Sri Lanka’s economic crisis explained

After a month of intense civilian-led protests against Sri Lanka’s deteriorating economy, President Gotabaya Rajapaksa agreed to name a new council on Friday to lead the formation of an interim government. The resolution would create an all-party coalition in Parliament and remove control from the Rajapaksa family dynasty that currently rules the country. At issue is the country’s economic future, which is in shambles after defaulting on its mountain of foreign loans – estimated at $50 billion – for the first time since the country gained independence from the British in 1948.

Signs of Sri Lanka’s impending economic crisis have become increasingly apparent in the last two years of the Covid-19 pandemic, as food prices have soared and power blackouts have increased in frequency. Sri Lanka currently has about $7 billion in total debt due this year.

Many attribute Sri Lanka’s economic crisis to the mismanagement of its finances by successive governments through mounting foreign debt and continued investment in infrastructure. The Rajapaksa government also implemented tax cuts in 2019, reducing the rate of value added tax (VAT) – the tax applied to imports and domestic supplies – from 15% to 8%, which contributed to a decrease in the country’s revenue.

The president’s older brother, Mahinda Rajapaksa, is expected to be removed as prime minister as part of a deal brokered by former president Maithripala Sirisena, who defected with dozens of other members of the current president’s ruling party in April. in protest to the poor of the Rajapaksas. ruling.

But the power struggle in the country may have sowed discord between the two brothers, which could exacerbate their political impasse. On Friday, the Associated Press reported that a spokesperson for the prime minister did not immediately confirm the elder Rajapaksa’s removal, saying such decisions would be announced by the prime minister in due course.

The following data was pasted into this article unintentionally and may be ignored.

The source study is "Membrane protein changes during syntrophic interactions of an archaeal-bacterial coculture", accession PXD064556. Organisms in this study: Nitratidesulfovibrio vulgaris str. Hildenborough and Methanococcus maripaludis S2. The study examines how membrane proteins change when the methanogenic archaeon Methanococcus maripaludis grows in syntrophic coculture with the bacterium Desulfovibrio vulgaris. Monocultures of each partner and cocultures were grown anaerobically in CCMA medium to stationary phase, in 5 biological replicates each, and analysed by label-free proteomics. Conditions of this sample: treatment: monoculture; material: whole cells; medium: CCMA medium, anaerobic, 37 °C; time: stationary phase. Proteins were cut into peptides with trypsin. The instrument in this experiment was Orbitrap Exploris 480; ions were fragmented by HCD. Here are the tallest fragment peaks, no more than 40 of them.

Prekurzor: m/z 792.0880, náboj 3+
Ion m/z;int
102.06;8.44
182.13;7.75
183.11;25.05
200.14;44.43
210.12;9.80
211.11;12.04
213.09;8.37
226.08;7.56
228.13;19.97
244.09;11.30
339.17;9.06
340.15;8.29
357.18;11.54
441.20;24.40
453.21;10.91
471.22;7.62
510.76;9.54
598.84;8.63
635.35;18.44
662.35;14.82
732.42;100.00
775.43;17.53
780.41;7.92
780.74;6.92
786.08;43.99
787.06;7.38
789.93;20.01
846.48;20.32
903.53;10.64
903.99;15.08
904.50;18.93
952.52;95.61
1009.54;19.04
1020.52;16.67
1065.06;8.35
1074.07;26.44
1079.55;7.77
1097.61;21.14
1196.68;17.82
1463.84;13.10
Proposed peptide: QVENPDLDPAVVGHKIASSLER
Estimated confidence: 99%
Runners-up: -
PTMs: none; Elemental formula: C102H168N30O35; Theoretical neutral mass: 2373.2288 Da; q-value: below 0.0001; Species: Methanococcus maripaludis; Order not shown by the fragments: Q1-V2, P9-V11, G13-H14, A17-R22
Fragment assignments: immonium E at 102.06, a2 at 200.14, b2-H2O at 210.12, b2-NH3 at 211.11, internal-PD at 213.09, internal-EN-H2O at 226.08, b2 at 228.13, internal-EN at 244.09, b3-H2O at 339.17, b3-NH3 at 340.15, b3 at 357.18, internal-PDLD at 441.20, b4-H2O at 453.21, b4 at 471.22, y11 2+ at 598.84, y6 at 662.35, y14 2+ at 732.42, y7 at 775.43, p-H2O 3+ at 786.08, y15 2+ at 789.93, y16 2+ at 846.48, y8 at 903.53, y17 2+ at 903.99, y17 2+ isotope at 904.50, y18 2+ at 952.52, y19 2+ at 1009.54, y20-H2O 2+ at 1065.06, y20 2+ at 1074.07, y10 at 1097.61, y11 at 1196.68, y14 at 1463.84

The country continued to accumulate external debt without sufficient revenue

A big part of Sri Lanka’s economic problems is its growing foreign debt, namely to finance its aggressive turn to infrastructure development under former President Mahinda Rajapaksa, Rajapaksa’s older brother and two-time prime minister. With its finances already bleeding, Sri Lanka has taken out large investment loans from Chinese state-owned banks to finance its infrastructure projects, including a controversial port development in the district of Hambantota.

The Sri Lankan government justified the Hambantota project as a way to boost its economy as a bustling commercial hub comparable to Singapore. However, the project was riddled with corruption and stalled, and Sri Lanka ended up handing control of the port to China as collateral after it failed to repay its loans.

Over the past decade, Sri Lanka has accumulated a $5 billion debt to China alone, accounting for much of its overall external debt, according to the BBC. Sri Lanka’s bloated debt to China and the failure of the Hambantota project are often held up as an example of the “debt book diplomacy” that China has pursued over the past two decades.

Some believe that China has expanded this monetary diplomacy approach through its ambitious Belt and Road Initiative (BRI), a global infrastructure project involving Chinese investment in infrastructure developments in parts of Asia, Africa and Europe that is subsequently repaid, as part of China’s attempt to increase global influence as a growing economic power. About 139 of the world’s 146 countries, including Sri Lanka, have signed up to China’s BRI project. While a global-scale infrastructure project may provide some economic benefits to participating countries, the BRI has inevitably become a strategic way for China to gain political influence with economically vulnerable countries across the Asia-Pacific region. At least 16 countries involved in the BRI project have been saddled with billions of dollars in debt that China has leveraged, according to an independent Harvard Kennedy School analysis for the US Department of State.